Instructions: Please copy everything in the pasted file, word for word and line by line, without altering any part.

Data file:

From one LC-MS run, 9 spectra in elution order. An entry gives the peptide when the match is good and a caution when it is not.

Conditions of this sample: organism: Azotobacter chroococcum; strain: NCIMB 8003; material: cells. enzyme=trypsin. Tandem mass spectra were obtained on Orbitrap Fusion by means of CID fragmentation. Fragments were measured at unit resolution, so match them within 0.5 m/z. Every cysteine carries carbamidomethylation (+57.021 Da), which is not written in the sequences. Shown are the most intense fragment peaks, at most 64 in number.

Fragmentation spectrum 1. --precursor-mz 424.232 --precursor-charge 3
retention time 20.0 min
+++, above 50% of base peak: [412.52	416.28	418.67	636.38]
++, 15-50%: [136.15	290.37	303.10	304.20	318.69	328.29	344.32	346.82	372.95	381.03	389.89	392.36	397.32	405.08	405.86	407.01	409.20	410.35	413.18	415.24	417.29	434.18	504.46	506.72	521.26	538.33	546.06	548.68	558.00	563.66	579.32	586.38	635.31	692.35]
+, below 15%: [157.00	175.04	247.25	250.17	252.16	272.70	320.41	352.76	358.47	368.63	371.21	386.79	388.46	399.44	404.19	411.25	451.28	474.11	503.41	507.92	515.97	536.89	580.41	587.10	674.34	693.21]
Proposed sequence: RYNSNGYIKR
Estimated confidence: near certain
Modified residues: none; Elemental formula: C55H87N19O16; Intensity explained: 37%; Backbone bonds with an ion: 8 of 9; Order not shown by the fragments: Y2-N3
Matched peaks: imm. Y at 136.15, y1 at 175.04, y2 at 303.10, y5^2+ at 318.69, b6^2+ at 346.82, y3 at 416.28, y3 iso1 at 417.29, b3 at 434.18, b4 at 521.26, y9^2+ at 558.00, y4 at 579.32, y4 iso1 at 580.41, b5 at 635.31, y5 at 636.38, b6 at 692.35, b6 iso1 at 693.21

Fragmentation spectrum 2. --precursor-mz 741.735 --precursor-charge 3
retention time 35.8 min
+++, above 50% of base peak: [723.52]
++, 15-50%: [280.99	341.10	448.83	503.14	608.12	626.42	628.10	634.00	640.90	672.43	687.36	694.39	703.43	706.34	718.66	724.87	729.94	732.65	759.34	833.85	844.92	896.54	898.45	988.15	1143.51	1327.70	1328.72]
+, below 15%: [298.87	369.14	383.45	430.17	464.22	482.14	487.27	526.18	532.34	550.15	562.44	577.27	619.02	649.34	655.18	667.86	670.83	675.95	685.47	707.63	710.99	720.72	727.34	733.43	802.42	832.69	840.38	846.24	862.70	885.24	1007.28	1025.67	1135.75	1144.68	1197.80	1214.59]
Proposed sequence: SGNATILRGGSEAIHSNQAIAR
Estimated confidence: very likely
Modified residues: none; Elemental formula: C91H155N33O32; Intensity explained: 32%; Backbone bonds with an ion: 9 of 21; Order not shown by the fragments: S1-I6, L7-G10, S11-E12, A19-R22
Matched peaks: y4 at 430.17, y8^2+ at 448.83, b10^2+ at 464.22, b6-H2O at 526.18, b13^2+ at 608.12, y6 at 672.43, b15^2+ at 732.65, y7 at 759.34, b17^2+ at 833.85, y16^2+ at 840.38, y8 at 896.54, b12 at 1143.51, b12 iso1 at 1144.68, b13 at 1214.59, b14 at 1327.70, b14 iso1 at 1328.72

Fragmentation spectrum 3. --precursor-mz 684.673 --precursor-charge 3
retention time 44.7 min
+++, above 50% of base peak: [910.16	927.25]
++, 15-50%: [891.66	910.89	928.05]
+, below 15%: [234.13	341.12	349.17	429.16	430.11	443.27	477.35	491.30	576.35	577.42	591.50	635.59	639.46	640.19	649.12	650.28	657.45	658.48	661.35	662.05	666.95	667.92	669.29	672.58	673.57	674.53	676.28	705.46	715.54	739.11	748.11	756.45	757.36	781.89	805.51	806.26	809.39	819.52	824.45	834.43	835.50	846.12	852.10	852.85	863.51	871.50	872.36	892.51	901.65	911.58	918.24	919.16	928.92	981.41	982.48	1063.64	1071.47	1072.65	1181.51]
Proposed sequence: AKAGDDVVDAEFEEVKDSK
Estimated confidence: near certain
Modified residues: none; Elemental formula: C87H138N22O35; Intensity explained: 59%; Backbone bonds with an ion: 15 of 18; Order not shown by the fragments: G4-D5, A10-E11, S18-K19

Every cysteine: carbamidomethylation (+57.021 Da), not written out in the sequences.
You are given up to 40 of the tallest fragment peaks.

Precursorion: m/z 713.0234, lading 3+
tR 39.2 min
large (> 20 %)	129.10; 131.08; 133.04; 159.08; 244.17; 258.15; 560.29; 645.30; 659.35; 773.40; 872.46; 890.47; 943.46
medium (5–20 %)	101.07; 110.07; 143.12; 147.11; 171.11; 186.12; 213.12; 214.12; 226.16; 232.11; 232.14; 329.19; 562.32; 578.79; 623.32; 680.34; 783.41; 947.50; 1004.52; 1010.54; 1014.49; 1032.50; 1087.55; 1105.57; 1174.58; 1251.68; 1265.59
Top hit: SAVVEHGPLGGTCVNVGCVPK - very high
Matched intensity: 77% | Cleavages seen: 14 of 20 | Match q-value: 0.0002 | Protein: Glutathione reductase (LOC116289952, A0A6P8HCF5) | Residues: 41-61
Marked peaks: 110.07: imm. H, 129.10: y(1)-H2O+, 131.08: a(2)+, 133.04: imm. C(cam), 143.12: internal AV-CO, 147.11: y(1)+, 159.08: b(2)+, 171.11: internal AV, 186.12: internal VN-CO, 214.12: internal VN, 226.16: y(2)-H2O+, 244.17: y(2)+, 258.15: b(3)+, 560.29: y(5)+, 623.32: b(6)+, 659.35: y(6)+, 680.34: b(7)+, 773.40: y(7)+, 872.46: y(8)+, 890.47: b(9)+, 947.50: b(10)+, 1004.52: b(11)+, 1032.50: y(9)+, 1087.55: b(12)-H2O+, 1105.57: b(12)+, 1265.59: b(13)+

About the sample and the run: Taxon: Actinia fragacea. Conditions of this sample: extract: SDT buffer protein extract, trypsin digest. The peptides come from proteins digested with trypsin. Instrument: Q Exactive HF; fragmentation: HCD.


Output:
From one LC-MS run, 9 spectra in elution order. An entry gives the peptide when the match is good and a caution when it is not.

Conditions of this sample: organism: Azotobacter chroococcum; strain: NCIMB 8003; material: cells. enzyme=trypsin. Tandem mass spectra were obtained on Orbitrap Fusion by means of CID fragmentation. Fragments were measured at unit resolution, so match them within 0.5 m/z. Every cysteine carries carbamidomethylation (+57.021 Da), which is not written in the sequences. Shown are the most intense fragment peaks, at most 64 in number.

Fragmentation spectrum 1. --precursor-mz 424.232 --precursor-charge 3
retention time 20.0 min
+++, above 50% of base peak: [412.52	416.28	418.67	636.38]
++, 15-50%: [136.15	290.37	303.10	304.20	318.69	328.29	344.32	346.82	372.95	381.03	389.89	392.36	397.32	405.08	405.86	407.01	409.20	410.35	413.18	415.24	417.29	434.18	504.46	506.72	521.26	538.33	546.06	548.68	558.00	563.66	579.32	586.38	635.31	692.35]
+, below 15%: [157.00	175.04	247.25	250.17	252.16	272.70	320.41	352.76	358.47	368.63	371.21	386.79	388.46	399.44	404.19	411.25	451.28	474.11	503.41	507.92	515.97	536.89	580.41	587.10	674.34	693.21]
Proposed sequence: RYNSNGYIKR
Estimated confidence: near certain
Modified residues: none; Elemental formula: C55H87N19O16; Intensity explained: 37%; Backbone bonds with an ion: 8 of 9; Order not shown by the fragments: Y2-N3
Matched peaks: imm. Y at 136.15, y1 at 175.04, y2 at 303.10, y5^2+ at 318.69, b6^2+ at 346.82, y3 at 416.28, y3 iso1 at 417.29, b3 at 434.18, b4 at 521.26, y9^2+ at 558.00, y4 at 579.32, y4 iso1 at 580.41, b5 at 635.31, y5 at 636.38, b6 at 692.35, b6 iso1 at 693.21

Fragmentation spectrum 2. --precursor-mz 741.735 --precursor-charge 3
retention time 35.8 min
+++, above 50% of base peak: [723.52]
++, 15-50%: [280.99	341.10	448.83	503.14	608.12	626.42	628.10	634.00	640.90	672.43	687.36	694.39	703.43	706.34	718.66	724.87	729.94	732.65	759.34	833.85	844.92	896.54	898.45	988.15	1143.51	1327.70	1328.72]
+, below 15%: [298.87	369.14	383.45	430.17	464.22	482.14	487.27	526.18	532.34	550.15	562.44	577.27	619.02	649.34	655.18	667.86	670.83	675.95	685.47	707.63	710.99	720.72	727.34	733.43	802.42	832.69	840.38	846.24	862.70	885.24	1007.28	1025.67	1135.75	1144.68	1197.80	1214.59]
Proposed sequence: SGNATILRGGSEAIHSNQAIAR
Estimated confidence: very likely
Modified residues: none; Elemental formula: C91H155N33O32; Intensity explained: 32%; Backbone bonds with an ion: 9 of 21; Order not shown by the fragments: S1-I6, L7-G10, S11-E12, A19-R22
Matched peaks: y4 at 430.17, y8^2+ at 448.83, b10^2+ at 464.22, b6-H2O at 526.18, b13^2+ at 608.12, y6 at 672.43, b15^2+ at 732.65, y7 at 759.34, b17^2+ at 833.85, y16^2+ at 840.38, y8 at 896.54, b12 at 1143.51, b12 iso1 at 1144.68, b13 at 1214.59, b14 at 1327.70, b14 iso1 at 1328.72

Fragmentation spectrum 3. --precursor-mz 684.673 --precursor-charge 3
retention time 44.7 min
+++, above 50% of base peak: [910.16	927.25]
++, 15-50%: [891.66	910.89	928.05]
+, below 15%: [234.13	341.12	349.17	429.16	430.11	443.27	477.35	491.30	576.35	577.42	591.50	635.59	639.46	640.19	649.12	650.28	657.45	658.48	661.35	662.05	666.95	667.92	669.29	672.58	673.57	674.53	676.28	705.46	715.54	739.11	748.11	756.45	757.36	781.89	805.51	806.26	809.39	819.52	824.45	834.43	835.50	846.12	852.10	852.85	863.51	871.50	872.36	892.51	901.65	911.58	918.24	919.16	928.92	981.41	982.48	1063.64	1071.47	1072.65	1181.51]
Proposed sequence: AKAGDDVVDAEFEEVKDSK
Estimated confidence: near certain
Modified residues: none; Elemental formula: C87H138N22O35; Intensity explained: 59%; Backbone bonds with an ion: 15 of 18; Order not shown by the fragments: G4-D5, A10-E11, S18-K19

Every cysteine: carbamidomethylation (+57.021 Da), not written out in the sequences.
You are given up to 40 of the tallest fragment peaks.

Precursorion: m/z 713.0234, lading 3+
tR 39.2 min
large (> 20 %)	129.10; 131.08; 133.04; 159.08; 244.17; 258.15; 560.29; 645.30; 659.35; 773.40; 872.46; 890.47; 943.46
medium (5–20 %)	101.07; 110.07; 143.12; 147.11; 171.11; 186.12; 213.12; 214.12; 226.16; 232.11; 232.14; 329.19; 562.32; 578.79; 623.32; 680.34; 783.41; 947.50; 1004.52; 1010.54; 1014.49; 1032.50; 1087.55; 1105.57; 1174.58; 1251.68; 1265.59
Top hit: SAVVEHGPLGGTCVNVGCVPK - very high
Matched intensity: 77% | Cleavages seen: 14 of 20 | Match q-value: 0.0002 | Protein: Glutathione reductase (LOC116289952, A0A6P8HCF5) | Residues: 41-61
Marked peaks: 110.07: imm. H, 129.10: y(1)-H2O+, 131.08: a(2)+, 133.04: imm. C(cam), 143.12: internal AV-CO, 147.11: y(1)+, 159.08: b(2)+, 171.11: internal AV, 186.12: internal VN-CO, 214.12: internal VN, 226.16: y(2)-H2O+, 244.17: y(2)+, 258.15: b(3)+, 560.29: y(5)+, 623.32: b(6)+, 659.35: y(6)+, 680.34: b(7)+, 773.40: y(7)+, 872.46: y(8)+, 890.47: b(9)+, 947.50: b(10)+, 1004.52: b(11)+, 1032.50: y(9)+, 1087.55: b(12)-H2O+, 1105.57: b(12)+, 1265.59: b(13)+

About the sample and the run: Taxon: Actinia fragacea. Conditions of this sample: extract: SDT buffer protein extract, trypsin digest. The peptides come from proteins digested with trypsin. Instrument: Q Exactive HF; fragmentation: HCD.